We Need To Talk About Kevin (2011) Review

Some films can have great performances, a gripping and well delivered story, all wrapped up in a perfect piece of direction, but still fail to hit the mark. We Need to Talk About Kevin had this feel about it. The performances were fantastic, the story was really interesting and maintained my interest from beginning to end and the way the film was shot made sense but I didn’t feel that impressed with it afterwards.

I haven’t read the book but know that the story is told through letters in the novel. This obviously wouldn’t be effective on-screen but I do question, slightly, the decision to shoot the film as series of disjointed flashbacks, with little to no real continuity. It didn’t really add to the effect of the story and I felt like the film would have been just as successful if it had a more traditionally linear format. It does work though and you are never lost with the story.

Young Kevin will infuriate and terrify in equal measure!

Even with the disjointed format, the story is never less than compelling. Jasper Newell as the young Kevin is the right mix of chilling and childish. I hadn’t been that creeped out by a kid since watching Omen and Kevin seems like he would out-manipulate Damian with little to no issue. It’s a testament to Ezra Miller that he manages to carry through the character that is created by Newell and turn creepy into downright scary.

The film also does a great job of setting menacing overtones. The Christmas that Kevin gets a bow and arrow, even though it is a toy one, manages to send a chill down the spine without ever really knowing why. There are also some great unanswered aspects to the story, particularly concerning Kevin’s younger Sister and an injury she sustains, that add to the overall darkness of the film.

Older Kevin moves on from chilling to down right scary!

With the tone being so grim, Tilda Swinton seems to be the perfect choice as Kevin’s Mum. She plays the broken, empty and lost character so well. Her fear that her son hates her or the joy she feels when she finally connects with him, even if it is brief, plays out brilliantly in a very understated but never less than intense performance. As good, but slightly overshadowed, is John C. Reilly who plays Kevin’s Dad and inadvertently adds to Swinton’s grief by just being more popular with her son.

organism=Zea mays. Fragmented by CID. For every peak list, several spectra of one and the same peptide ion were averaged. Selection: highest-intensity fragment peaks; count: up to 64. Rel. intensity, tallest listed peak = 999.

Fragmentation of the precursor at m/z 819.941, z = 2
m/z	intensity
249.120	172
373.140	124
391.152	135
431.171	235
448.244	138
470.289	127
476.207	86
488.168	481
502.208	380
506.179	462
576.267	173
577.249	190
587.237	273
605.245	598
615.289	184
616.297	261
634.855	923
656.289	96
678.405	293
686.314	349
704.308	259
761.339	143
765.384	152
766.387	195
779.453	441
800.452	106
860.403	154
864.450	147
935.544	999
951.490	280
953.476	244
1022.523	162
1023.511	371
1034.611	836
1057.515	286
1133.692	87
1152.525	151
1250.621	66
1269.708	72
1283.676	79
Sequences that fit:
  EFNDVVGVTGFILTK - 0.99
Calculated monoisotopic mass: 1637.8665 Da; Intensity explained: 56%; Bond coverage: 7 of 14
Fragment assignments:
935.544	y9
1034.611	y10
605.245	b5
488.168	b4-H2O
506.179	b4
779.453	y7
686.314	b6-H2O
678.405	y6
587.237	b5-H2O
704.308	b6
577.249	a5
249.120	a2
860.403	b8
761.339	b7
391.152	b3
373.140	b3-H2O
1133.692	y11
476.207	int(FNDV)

Tilda Swinton and John C. Reilly are fantastic!

All these positives couldn’t get me to connect with the film overall. I can’t quite put my finger on any real fault, even the format and the disjointed way in which it is filmed is being picky, but I did feel slightly underwhelmed when it ended. I think with the film dealing with such an awful, complicated but nevertheless interesting topic, I wanted more from it. It plays the themes slight and subtle, which is completely appropriate for the film, but not what I wanted from the movie personally. This is why I think a more traditional, linear format, would probably have suited me better, helping me to understand Kevin’s actions (if that is possible) and connect with the struggle between Mother and Son.

Overall, I personally didn’t feel We Need to Talk About Kevin was anything too special, even though is brilliantly acted, fantastically shot and interesting throughout. I feel like I wanted more from the film, hoping for it to explore the themes its dealing with in much more depth than it ever manages too. Nevertheless, well worth a watch.

Rating 3.5

(1 – Awful, 2 – Average, 3 – Good, 4 – Great, 5! – Must See)

The acting is fantastic and the story is gripping but I didn’t feel impressed enough!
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